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Organization that helps others needs a helping hand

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By Len Kiese - bio | email

November 11, 2008

ALBANY, GA (WALB) - The economy isn't only hitting you hard. It's hurting organizations whose sole goal is to help others.

Agape Recovery Outreach helps people overcome substance abuse. Many clients turned to drugs or alcohol after losing their jobs or homes. The organization is now struggling to stay open.

Since Agape opened their doors, they've helped about 700 people conquer their addictions. But as times get harder, it'll be harder to build upon that number.  

Every chance he gets, Tommy Robinson heads to the pulpit to pray. His rugged, troubled journey to faith started years ago. "I've been drinking since I was 9 years old and I stopped at the age of 54," said Robinson.

That adds up to 45 years of drinking day and night. "Liquor," said Robinson, "probably about a gallon a day."

It eventually led him to Agape Recovery Outreach in Albany for help. "When I was out there drinking liquor, it seemed like I wasn't going to make it and when I came here I had nothing," said Robinson.

"Agape is a 24 hours a day, 7 days a week in house residential program," said Agape Program Director Lawrence Bryant.

Lawrence Bryant opened Agape eight years ago when he saw a need to help alcohol and drug addicts. "God led me to move on this," said Bryant. But right now Bryant needs help.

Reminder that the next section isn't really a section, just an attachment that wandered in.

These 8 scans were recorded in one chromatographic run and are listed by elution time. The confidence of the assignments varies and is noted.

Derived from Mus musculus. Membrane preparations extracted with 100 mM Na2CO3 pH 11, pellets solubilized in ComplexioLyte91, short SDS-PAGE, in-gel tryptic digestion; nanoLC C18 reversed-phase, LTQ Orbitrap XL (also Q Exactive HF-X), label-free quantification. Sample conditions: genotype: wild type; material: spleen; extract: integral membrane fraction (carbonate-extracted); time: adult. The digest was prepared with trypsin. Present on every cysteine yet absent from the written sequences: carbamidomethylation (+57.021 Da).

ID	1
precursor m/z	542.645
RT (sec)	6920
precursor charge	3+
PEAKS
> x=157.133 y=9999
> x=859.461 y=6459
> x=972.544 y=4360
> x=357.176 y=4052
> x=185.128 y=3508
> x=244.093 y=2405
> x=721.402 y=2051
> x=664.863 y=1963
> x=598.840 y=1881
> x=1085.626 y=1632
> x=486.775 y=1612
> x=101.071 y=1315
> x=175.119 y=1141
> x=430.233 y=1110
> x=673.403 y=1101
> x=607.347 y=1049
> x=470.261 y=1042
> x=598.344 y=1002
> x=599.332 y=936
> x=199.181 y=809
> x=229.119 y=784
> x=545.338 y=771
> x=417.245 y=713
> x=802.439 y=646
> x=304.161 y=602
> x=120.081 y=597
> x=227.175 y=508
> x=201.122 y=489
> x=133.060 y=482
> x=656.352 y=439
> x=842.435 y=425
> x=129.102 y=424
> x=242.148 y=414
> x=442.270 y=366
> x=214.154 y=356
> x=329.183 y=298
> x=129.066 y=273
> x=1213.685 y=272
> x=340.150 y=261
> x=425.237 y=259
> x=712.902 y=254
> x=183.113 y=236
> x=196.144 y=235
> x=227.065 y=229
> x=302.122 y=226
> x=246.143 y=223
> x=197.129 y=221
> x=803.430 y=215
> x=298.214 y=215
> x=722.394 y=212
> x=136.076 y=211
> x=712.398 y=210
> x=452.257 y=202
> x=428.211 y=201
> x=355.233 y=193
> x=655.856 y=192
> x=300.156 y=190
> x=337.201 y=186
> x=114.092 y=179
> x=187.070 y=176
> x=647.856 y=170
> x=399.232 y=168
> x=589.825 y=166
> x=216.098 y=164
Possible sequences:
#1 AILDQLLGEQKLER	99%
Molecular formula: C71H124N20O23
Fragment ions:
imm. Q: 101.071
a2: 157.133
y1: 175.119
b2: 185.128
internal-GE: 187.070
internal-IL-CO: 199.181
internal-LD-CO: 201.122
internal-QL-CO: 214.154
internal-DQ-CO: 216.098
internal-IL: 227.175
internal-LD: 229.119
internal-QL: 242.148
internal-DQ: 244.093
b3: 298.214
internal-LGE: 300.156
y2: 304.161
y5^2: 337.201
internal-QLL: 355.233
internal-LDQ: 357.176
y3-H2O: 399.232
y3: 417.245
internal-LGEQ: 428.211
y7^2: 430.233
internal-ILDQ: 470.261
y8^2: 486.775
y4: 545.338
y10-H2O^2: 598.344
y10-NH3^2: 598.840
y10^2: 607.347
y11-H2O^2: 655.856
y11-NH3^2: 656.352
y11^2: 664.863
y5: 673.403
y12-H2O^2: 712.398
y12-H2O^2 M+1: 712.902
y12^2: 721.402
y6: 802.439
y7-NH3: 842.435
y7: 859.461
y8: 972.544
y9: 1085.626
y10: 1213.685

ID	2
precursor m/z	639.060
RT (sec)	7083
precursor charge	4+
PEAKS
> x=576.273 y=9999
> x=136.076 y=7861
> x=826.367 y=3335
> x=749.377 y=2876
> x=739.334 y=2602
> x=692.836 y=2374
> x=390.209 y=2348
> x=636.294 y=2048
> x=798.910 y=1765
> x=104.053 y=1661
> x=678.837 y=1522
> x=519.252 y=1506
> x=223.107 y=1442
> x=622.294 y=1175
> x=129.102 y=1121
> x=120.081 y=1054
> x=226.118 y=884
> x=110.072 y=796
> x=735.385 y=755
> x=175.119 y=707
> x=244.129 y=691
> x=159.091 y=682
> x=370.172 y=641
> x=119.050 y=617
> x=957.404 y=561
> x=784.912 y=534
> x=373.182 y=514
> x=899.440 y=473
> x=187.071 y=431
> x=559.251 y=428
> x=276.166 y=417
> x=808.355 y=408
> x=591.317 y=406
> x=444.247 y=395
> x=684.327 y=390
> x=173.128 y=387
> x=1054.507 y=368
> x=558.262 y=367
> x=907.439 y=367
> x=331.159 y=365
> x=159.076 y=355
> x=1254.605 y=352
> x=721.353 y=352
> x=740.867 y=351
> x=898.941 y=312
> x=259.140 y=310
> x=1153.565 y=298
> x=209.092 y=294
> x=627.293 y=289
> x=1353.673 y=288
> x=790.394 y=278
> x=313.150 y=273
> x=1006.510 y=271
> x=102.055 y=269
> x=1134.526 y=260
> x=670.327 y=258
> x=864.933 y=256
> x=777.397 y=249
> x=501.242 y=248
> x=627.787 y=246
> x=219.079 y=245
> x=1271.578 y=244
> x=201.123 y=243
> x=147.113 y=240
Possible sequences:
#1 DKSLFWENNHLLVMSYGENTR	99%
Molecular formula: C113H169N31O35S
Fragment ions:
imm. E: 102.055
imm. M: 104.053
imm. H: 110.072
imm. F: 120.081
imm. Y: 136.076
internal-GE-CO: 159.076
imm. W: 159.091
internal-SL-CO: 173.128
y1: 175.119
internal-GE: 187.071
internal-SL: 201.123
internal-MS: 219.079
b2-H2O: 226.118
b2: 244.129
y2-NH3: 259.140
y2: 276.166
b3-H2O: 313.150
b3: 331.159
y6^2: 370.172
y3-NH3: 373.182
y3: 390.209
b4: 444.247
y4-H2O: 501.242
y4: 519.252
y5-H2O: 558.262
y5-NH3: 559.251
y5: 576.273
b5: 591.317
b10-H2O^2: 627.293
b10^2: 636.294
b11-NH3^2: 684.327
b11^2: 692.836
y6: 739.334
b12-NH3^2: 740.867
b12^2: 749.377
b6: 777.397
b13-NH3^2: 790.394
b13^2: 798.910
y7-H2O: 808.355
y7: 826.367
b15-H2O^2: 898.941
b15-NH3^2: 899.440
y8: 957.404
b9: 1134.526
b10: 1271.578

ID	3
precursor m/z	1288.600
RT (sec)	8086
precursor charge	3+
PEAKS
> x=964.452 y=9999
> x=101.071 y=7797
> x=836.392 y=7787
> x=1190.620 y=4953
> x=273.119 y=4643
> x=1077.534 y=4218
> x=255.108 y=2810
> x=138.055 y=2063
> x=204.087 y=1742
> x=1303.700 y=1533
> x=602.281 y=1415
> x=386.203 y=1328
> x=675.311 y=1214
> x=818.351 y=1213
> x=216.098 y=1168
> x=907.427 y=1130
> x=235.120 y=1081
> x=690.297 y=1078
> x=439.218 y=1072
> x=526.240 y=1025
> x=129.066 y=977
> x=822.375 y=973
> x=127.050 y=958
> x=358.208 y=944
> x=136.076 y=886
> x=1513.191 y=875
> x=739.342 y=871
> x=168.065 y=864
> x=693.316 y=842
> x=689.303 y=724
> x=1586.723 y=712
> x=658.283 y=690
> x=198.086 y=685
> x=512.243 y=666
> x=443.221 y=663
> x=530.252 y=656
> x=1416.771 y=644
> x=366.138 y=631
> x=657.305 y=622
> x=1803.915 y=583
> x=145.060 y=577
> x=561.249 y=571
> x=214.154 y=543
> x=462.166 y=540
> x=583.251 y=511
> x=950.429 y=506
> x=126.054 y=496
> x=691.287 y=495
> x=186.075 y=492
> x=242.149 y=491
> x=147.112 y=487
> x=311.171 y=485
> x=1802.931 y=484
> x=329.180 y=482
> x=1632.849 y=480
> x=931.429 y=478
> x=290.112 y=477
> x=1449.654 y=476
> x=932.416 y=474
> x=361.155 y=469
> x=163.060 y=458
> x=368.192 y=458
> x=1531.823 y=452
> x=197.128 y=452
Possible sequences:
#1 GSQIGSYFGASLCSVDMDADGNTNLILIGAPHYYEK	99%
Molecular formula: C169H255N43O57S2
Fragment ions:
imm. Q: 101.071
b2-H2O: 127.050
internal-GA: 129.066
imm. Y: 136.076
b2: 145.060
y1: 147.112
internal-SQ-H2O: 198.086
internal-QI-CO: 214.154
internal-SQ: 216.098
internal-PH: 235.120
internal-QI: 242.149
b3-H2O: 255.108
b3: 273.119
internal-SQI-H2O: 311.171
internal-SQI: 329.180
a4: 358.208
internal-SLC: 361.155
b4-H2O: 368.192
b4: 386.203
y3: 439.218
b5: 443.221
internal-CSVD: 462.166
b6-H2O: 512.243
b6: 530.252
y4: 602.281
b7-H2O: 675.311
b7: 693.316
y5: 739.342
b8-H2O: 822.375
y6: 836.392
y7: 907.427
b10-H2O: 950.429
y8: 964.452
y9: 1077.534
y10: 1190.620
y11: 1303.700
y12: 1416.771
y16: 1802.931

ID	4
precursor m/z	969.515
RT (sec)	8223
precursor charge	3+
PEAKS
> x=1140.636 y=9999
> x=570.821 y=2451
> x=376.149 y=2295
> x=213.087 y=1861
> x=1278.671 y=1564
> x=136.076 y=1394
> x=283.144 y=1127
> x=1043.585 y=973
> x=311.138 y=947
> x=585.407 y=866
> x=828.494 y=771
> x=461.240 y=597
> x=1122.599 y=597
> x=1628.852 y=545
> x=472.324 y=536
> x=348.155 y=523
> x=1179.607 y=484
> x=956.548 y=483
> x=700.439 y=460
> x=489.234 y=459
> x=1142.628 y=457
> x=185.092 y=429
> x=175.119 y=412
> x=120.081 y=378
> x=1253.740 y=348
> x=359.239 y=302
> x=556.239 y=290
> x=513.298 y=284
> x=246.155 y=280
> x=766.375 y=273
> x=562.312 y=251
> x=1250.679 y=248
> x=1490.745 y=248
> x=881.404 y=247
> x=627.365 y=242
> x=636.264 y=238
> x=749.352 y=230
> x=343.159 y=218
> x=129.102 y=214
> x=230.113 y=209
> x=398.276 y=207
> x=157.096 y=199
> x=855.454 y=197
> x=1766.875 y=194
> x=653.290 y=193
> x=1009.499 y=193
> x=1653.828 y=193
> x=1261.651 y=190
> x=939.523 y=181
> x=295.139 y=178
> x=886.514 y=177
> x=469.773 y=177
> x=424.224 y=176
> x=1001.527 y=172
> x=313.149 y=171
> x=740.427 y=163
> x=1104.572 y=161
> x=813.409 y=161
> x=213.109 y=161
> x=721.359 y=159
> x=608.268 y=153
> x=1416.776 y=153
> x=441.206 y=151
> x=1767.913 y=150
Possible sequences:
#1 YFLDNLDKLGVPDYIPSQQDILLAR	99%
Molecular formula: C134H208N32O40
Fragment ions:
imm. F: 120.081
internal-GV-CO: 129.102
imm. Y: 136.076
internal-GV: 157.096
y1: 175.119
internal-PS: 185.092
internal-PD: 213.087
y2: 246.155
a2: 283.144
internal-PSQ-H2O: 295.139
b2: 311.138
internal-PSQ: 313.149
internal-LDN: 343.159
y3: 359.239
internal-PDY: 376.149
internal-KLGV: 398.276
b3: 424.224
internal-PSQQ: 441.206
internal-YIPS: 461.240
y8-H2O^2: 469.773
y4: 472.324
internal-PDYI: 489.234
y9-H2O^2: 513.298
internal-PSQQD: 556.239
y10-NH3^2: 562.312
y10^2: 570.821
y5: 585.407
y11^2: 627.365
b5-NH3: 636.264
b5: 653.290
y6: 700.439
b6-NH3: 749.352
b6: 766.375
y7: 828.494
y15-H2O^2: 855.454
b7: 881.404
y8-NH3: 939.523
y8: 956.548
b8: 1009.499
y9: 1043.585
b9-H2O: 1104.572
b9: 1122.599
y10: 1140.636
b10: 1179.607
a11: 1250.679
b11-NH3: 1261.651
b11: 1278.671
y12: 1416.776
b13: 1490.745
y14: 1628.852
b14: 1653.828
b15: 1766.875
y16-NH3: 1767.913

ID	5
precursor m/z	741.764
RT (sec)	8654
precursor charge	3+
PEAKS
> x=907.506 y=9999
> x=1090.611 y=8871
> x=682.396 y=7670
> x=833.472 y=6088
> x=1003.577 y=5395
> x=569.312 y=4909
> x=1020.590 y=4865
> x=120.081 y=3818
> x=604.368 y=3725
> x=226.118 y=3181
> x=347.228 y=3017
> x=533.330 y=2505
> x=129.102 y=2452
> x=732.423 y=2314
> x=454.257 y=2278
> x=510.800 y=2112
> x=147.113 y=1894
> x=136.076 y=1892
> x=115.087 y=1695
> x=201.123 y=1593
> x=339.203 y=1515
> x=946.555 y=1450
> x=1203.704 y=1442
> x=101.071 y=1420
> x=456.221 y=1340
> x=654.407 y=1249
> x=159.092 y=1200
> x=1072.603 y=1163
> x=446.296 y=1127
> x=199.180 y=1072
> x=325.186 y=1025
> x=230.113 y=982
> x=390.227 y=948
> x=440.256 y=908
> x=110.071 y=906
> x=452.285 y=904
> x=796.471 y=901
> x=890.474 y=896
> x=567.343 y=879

"We're not asking for a handout, but we really need a hand," said Bryant.

It takes about $12,000 a month to run Agape. Between meals, transportation costs and utility bills, it's rough. "Right now we're running on a shoe string budget," said Bryant.

They had to cut back on the number of indigent cases. Before, they would serve as many as 30 people.  Now, it's down to fourteen who can pay to stay and it's at a time when the economy has more people turning to their addictions to cope.

"A lot of them are turning more to alcohol and drugs. They're medicating their pains because they can't find gainful employment," said Bryant. That's why Bryant says Agape is needed and he's hopeful for financial help to continue his vision in Southwest Georgia.

"I'm hoping that there will be a change and that an angel will show up at the door and say we're going to take care of this for you but it's not happening. We're not giving up hope," said Bryant.

If it weren't for that hope, Robinson says his path would be different. "I would be down there, dead," said Robinson pointing to the ground.

He's now 3 years sober and a house parent at Agape, watching over others. He's now holding on to a prayer instead of a drink.

Agape hopes to continue helping people like Tommy who is just one of their success stories. But for the first time, high utility bills forced them to shut down one of their homes.

They're optimistic that things will get better if they can get some financial help. If you want to help, call Agape at 229-446-1953.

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